It’s no surprise that eating disorders in children and young people have risen throughout the pandemic. Psychotherapist Noel McDermott is helping children, families, and communities to spot the signs and to get professional help as soon as possible. Eating disorders are particularly worrying because they have among the highest mortality rates of any psychological disorder. There are many reasons for this, but they include lack of early diagnosis, lack of early intervention, and lack of specialist services.
Eating disorders were on the rise before the pandemic and there were calls for improved access to services prior to 2020 and COVID-19. The rise has continued for the past 18 months, for example, recent news reports from NHS Digital showed the number of under-20s admitted to hospital over the past year was nearly 50% higher than in 2019–20. Coronavirus and the subsequent lockdowns have had a massive impact on vulnerable young people, increasing anxiety and isolation issues, sadly leading to more eating disorders.
Overview of eating disorders
Eating disorders can be grouped into four main categories:
- Anorexia and avoidant restrictive food intake disorder: avoiding and restricting around food, leading to being unhealthily underweight and lacking sufficient nutrition for daily living, often use of purging behaviours.
- Bulimia: where weight may be within normal ranges, but eating and exercising habits are being unhealthy and damaging, such as bingeing (overeating compulsively) and purging (sometimes vomiting up food recently eaten, sometimes using laxatives to get rid of food, sometimes using excessive water to purge food or excessive exercise to burn/purge the calories consumed).
- Binge eating disorder: involving compulsive binge eating and often being obese.
- Other specified feeding or eating disorders: where someone doesn’t fit into the categories above because they don’t do all the specified behaviours of the diagnosis but have disordered eating or feeding issues that impinge on healthy functioning.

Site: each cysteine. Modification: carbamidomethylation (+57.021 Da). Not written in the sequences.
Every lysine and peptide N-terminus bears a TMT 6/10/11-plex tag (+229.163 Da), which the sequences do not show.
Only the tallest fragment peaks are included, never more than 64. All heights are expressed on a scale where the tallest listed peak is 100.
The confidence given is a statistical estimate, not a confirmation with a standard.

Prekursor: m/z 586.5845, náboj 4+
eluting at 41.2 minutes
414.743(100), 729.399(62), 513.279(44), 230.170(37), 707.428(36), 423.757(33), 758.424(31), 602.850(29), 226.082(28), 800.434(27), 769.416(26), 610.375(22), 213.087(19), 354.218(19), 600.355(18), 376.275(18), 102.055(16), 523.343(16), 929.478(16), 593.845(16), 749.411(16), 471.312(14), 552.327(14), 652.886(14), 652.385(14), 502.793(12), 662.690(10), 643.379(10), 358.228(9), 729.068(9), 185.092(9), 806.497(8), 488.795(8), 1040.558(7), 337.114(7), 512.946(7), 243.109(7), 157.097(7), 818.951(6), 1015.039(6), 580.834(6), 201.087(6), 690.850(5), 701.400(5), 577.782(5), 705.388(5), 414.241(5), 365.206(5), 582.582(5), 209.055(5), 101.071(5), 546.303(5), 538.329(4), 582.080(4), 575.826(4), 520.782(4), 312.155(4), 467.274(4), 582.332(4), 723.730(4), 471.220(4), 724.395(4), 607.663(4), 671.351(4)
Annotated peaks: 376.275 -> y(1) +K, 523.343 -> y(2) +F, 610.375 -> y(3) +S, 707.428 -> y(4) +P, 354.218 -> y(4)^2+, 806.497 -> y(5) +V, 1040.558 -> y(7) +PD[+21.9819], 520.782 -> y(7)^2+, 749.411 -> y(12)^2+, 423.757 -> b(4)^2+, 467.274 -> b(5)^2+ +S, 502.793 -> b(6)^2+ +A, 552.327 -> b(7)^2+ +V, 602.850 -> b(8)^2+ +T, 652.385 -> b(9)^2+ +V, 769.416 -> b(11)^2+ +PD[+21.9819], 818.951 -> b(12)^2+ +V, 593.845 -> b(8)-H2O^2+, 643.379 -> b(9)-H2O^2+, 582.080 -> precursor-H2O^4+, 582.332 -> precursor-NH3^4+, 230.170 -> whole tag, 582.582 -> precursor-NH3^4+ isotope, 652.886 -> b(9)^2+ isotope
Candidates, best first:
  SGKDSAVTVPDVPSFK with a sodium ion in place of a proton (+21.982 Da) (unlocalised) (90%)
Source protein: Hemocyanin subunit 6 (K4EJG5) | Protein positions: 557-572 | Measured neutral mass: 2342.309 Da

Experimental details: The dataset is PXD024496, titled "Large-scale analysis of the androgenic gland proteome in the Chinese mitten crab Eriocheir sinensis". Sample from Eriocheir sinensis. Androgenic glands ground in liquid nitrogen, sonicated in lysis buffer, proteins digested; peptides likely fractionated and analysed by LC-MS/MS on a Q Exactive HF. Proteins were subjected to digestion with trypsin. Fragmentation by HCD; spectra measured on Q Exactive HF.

Psychotherapist, Noel McDermott, comments: ‘Eating disorders are classified as anxiety-based disorders and issues around food and appetite are standard diagnostic tools for assessing any mental health problem. Changes to appetite or eating patterns are generally a sign that someone is having problems. In children, it is often one of the first signs of psychological distress. Other signs include changes in socialisation habits (suddenly changing to withdrawing or suddenly becoming risk-taking and outgoing in social situations from having been reserved) or significant changes in mood and outlook.’
Signs of eating disorders include:
- spending a lot of time worrying about weight and body shape
- avoiding socialising when food will be involved
- eating very little food
- deliberately making oneself sick or taking laxatives after eating
- exercising too much
- having very strict habits or routines around food
- changes in mood
You may also notice physical signs, including:
- feeling cold, tired, or dizzy
- problems with digestion
- weight being very high or very low for someone of their age and height
- lack of periods
Treatment for eating disorders
Eating disorders are treatable and people recover with proper treatment. Noel stresses that, despite what the headlines might suggest, we don’t need more hospital beds for young people who have eating disorders. Hospital is the last resort for those seriously ill and we need to intervene in communities and families prior to that level of crisis. All major psychological disorders are more effectively treated in home and community settings, and a hospital is only of use if there is a significant risk of harm to self or others. Treatment can be very successful but, as with all mental health issues, the earlier it is sought the better.
Family treatment approaches
Treatment involves help with diet plans and exercise plans, medical help, psychological therapy for sufferers and families, psychosocial training for sufferers and families, and use of specialist support groups. The use of family approaches is not to blame the family, but to recognise that family members living together in relationships of emotional and practical dependency operate as a psychological unit or system, more than say a group of friends sharing a house. The whole family unit or system can be affected by significant psychological dysfunction and adapt to that ’normal’ and may well need help to adapt into something more helpful for recovery.
Noel McDermott is a psychotherapist with over 25 years’ experience in health, social care, and education, with a range of online therapy resources to help clients.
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